], thermooptical or electroactive polymers [2,12

12. G. Beadie, M. L. Sandrock, M. J. Wiggins, R. S. Lepkowicz, J. S. Shirk, M. Ponting, Y. Yang, T. Kazmierczak, A. Hiltner, and E. Baer, “Tunable polymer lens,” Opt. Express 16(16), 11847–11857 (2008). [CrossRef] [PubMed]

], or voltage-controlled liquid crystals as active optical elements [13

13. A. F. Naumov, G. D. Love, M. Y. Loktev, and F. L. Vladimirov, “Control optimization of spherical modal liquid crystal lenses,” Opt. Express 4(9), 344–352 (1999). [CrossRef] [PubMed]

17

17. P. Valley, D. L. Mathine, M. R. Dodge, J. Schwiegerling, G. Peyman, and N. Peyghambarian, “Tunable-focus flat liquid-crystal diffractive lens,” Opt. Lett. 35(3), 336–338 (2010). [CrossRef] [PubMed]

]. The development of tunable-focus lenses is of great importance for a number of practical applications, ranging from adaptive eyeglasses for vision correction [18

18. R. Marks, D. L. Mathine, G. Peyman, J. Schwiegerling, and N. Peyghambarian, “Adjustable fluidic lenses for ophthalmic corrections,” Opt. Lett. 34(4), 515–517 (2009). [CrossRef] [PubMed]

] to fast and miniaturized zooming devices in various cameras, camcorders, and mobile phones [19

19. F. C. Wippermann, P. Schreiber, A. Bräuer, and P. Craen, “Bifocal liquid lens zoom objective for mobile phone applications,” SPIE Proc. 6501, 650109 (2007). [CrossRef]

21

21. B. H. W. Hendriks, S. Kuiper, M. A. J. van As, C. A. Renders, and T. W. Tukker, “Variable liquid lenses for electronic products,” Proc. SPIE 6034, 603402 (2006). [CrossRef]

].

In this work we focused on analysis of refractive tunable-focus lenses that can be fabricated, for example, using two liquids and electrowetting phenomena, in which an electrically induced change in surface-tension changes the surface curvature of liquid [3

3. B. Berge and J. Peseux, “Variable focal lens controlled by an external voltage: An application of electrowetting,” Eur. Phys. J. E 3(2), 159–163 (2000). [CrossRef]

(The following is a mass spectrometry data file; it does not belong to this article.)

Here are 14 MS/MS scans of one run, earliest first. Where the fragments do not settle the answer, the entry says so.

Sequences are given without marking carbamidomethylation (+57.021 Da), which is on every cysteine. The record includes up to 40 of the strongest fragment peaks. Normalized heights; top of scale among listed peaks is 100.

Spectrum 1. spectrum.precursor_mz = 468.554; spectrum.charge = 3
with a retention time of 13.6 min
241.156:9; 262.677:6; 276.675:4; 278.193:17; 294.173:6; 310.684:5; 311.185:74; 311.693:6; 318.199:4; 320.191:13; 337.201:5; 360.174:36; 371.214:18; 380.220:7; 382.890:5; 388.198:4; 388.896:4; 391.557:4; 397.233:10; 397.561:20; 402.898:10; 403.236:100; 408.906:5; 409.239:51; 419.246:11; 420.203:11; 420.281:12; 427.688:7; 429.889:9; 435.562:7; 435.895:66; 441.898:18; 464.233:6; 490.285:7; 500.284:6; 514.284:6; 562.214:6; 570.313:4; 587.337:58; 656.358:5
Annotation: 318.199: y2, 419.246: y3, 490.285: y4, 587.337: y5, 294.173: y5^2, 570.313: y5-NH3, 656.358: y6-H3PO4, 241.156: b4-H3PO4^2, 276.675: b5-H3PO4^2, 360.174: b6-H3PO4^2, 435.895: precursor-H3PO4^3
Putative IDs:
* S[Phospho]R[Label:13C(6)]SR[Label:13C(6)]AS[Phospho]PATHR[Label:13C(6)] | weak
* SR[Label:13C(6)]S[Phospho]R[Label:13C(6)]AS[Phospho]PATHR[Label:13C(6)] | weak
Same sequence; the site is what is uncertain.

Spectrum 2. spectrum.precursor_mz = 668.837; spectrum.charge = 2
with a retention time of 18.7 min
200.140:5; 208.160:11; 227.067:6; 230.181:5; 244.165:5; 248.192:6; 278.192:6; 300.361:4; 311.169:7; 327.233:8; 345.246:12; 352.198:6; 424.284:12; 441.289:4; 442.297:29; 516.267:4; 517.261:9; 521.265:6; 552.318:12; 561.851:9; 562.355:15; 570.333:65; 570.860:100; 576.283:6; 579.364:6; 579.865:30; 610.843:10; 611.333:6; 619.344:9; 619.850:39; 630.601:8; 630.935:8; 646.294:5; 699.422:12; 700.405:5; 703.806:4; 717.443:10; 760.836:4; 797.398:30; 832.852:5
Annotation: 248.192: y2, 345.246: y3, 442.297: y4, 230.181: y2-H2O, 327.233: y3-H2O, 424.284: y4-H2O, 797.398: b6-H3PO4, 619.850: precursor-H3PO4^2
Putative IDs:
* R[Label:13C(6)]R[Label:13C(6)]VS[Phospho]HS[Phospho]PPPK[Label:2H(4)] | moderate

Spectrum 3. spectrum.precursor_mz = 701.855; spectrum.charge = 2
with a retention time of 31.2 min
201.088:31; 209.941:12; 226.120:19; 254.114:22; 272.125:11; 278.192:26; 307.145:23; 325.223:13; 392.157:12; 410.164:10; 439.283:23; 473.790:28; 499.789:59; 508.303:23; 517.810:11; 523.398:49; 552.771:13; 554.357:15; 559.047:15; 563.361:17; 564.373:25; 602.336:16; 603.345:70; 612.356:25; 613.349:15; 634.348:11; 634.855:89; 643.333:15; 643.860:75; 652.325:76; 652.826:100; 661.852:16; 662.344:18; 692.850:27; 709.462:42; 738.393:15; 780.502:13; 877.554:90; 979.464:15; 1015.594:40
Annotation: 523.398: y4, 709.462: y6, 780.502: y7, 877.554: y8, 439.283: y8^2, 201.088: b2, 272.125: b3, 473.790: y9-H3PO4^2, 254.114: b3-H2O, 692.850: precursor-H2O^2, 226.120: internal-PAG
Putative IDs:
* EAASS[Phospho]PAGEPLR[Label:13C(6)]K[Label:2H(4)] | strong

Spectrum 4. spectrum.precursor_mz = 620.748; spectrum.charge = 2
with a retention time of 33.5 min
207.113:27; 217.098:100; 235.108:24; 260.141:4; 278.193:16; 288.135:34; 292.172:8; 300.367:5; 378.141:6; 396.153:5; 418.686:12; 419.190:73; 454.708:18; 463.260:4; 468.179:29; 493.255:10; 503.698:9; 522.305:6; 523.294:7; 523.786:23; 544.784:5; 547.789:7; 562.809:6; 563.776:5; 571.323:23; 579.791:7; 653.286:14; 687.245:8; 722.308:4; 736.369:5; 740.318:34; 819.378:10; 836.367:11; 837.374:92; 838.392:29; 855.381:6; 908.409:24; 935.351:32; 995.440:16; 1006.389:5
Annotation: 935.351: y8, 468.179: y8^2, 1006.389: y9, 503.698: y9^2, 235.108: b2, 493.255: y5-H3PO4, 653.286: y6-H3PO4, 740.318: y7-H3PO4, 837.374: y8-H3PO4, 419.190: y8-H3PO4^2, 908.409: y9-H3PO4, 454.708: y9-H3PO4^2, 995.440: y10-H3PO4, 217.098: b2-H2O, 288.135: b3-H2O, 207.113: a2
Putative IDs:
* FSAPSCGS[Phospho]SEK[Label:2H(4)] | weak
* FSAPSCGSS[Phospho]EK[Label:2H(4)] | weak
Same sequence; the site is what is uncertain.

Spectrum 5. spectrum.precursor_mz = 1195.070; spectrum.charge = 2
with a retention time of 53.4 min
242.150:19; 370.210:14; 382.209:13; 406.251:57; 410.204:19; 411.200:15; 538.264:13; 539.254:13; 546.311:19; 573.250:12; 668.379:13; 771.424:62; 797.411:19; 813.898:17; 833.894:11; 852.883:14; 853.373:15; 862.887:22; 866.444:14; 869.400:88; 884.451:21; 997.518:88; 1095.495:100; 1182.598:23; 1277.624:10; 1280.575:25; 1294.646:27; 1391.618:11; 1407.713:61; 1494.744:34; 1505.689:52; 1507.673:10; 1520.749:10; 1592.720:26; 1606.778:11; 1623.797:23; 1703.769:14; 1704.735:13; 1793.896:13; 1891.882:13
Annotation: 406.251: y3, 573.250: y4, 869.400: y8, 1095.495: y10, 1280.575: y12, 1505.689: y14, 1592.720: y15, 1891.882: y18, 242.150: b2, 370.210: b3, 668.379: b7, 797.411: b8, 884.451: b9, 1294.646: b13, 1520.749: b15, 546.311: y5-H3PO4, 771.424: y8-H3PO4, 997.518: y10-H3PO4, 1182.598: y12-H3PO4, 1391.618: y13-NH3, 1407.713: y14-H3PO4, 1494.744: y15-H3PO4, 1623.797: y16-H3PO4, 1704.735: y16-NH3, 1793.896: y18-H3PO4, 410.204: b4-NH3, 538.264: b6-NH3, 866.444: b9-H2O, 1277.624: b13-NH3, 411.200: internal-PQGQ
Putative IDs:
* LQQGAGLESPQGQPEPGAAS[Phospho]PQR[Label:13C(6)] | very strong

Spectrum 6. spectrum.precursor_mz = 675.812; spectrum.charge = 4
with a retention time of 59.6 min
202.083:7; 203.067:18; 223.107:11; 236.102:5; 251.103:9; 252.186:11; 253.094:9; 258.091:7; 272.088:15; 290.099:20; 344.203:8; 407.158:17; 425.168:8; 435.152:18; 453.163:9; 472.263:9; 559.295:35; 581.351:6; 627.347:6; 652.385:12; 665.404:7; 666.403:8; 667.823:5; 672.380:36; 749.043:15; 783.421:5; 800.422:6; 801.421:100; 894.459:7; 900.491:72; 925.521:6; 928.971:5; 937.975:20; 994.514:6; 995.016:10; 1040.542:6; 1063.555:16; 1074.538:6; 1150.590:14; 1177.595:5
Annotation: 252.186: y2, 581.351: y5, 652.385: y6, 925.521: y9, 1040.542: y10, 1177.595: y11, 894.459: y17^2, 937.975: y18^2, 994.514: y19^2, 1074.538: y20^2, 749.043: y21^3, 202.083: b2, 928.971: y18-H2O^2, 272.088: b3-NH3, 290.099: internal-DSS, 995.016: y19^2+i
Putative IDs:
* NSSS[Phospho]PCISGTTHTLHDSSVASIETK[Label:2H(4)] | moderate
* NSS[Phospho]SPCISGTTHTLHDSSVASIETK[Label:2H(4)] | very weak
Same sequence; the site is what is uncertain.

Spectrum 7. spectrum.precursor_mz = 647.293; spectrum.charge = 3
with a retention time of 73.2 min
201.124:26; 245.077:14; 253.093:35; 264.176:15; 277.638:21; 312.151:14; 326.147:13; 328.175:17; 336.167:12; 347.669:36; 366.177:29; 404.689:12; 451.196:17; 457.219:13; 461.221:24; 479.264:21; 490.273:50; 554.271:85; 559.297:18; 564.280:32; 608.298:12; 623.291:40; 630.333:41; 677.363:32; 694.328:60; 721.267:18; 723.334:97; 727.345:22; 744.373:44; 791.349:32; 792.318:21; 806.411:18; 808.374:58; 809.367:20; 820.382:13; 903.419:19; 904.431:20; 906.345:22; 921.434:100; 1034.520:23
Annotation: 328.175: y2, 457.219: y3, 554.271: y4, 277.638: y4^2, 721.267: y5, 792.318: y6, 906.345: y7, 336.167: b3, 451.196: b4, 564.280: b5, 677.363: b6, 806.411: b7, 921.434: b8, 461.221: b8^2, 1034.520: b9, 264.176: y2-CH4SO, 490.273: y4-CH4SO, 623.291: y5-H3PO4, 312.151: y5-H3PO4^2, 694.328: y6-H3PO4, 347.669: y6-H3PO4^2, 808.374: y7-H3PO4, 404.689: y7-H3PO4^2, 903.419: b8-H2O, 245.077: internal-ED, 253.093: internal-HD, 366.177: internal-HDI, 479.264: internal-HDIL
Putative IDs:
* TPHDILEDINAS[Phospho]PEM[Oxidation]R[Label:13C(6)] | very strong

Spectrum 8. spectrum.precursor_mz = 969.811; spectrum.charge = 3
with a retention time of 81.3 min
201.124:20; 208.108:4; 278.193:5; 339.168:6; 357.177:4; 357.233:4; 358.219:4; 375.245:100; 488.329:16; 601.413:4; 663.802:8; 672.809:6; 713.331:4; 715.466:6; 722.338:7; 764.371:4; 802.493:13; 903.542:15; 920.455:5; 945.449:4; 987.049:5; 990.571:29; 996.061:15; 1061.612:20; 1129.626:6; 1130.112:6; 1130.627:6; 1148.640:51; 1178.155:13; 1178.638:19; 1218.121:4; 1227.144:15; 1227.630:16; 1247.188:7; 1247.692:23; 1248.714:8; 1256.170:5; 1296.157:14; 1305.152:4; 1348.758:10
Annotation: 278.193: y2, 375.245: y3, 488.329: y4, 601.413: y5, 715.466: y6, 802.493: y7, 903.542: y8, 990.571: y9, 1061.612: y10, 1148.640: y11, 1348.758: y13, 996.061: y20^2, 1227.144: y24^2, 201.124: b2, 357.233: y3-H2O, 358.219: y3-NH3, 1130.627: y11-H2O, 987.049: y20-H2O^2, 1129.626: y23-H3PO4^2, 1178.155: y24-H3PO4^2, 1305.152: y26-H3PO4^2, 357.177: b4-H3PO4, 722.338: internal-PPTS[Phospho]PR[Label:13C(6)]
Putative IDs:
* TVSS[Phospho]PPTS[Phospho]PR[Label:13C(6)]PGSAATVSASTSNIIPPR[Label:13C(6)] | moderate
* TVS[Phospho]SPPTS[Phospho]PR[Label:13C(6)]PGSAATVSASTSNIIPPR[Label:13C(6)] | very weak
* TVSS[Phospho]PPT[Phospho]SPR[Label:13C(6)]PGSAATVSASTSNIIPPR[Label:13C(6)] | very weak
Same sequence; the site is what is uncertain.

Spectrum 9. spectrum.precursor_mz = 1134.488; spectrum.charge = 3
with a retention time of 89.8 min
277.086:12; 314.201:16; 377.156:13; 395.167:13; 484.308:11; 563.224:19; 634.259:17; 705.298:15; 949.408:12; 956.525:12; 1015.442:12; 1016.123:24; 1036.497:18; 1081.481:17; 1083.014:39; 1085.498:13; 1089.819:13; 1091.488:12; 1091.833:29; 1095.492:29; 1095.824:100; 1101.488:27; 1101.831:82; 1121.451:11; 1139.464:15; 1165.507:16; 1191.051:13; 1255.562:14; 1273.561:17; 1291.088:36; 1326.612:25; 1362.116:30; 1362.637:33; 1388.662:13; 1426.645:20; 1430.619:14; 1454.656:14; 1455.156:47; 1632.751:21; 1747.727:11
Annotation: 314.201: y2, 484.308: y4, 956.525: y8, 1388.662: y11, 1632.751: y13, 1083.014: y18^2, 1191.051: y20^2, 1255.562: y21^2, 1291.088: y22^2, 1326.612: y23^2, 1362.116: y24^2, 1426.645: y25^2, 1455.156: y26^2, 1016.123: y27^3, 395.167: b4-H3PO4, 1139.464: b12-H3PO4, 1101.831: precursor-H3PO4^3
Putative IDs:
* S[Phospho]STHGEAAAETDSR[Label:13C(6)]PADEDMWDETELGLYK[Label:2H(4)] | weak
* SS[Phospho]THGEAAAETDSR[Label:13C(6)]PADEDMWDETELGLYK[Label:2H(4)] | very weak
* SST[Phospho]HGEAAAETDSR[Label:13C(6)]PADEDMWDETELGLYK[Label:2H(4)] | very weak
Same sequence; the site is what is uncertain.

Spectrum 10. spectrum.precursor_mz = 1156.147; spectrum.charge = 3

,5

5. B. Berge, “Liquid lens technology: Principle of electrowetting based lenses and applications to imaging”, Proc. IEEE MEMS, 227–230 (2004).

]. Adjusting the shape of the surface between two immiscible liquids can be used for forming a positive or negative lens. Optical power, shape and material are fundamental optical parameters of the lens which affects its imaging properties [22

22. A. Miks, Applied Optics (Czech Technical University Press, Prague 2009). [PubMed]

26

26. M. Herzberger, Modern Geometrical Optics (Interscience Publishers, Inc., New York 1958).

]. Aberrations are essential factors which affect the image quality of the lens. Thus, it is important for designing optical systems composed of tunable-focus lenses to analyze paraxial imaging properties and aberrations of such lenses. Only a few papers address imaging properties and aberration analysis of tunable-focus lenses and their systems [27

27. S. Reichelt and H. Zappe, “Design of spherically corrected, achromatic variable-focus liquid lenses,” Opt. Express 15(21), 14146–14154 (2007). [CrossRef] [PubMed]

29

29. Z. Wang, Y. Xu, and Y. Zhao, “Aberration analyses of liquid zooming lenses without moving parts,” Opt. Commun. 275(1), 22–26 (2007). [CrossRef]

].